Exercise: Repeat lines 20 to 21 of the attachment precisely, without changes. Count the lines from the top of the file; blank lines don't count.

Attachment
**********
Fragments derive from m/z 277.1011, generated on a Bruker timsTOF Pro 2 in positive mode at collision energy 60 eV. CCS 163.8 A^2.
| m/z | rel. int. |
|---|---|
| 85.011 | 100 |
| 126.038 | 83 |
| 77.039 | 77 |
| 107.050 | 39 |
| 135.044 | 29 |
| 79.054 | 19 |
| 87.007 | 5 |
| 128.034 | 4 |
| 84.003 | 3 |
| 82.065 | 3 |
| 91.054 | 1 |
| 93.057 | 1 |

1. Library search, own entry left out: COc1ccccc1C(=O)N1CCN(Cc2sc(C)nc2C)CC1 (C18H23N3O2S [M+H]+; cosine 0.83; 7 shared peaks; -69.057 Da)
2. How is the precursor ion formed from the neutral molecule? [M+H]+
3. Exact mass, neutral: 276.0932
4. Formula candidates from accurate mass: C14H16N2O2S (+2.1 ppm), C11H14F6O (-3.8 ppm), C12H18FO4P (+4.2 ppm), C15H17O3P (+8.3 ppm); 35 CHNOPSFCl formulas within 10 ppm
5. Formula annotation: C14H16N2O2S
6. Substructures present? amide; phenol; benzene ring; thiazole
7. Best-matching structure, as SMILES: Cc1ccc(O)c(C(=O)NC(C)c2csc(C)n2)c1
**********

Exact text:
5. Formula annotation: C14H16N2O2S
6. Substructures present? amide; phenol; benzene ring; thiazole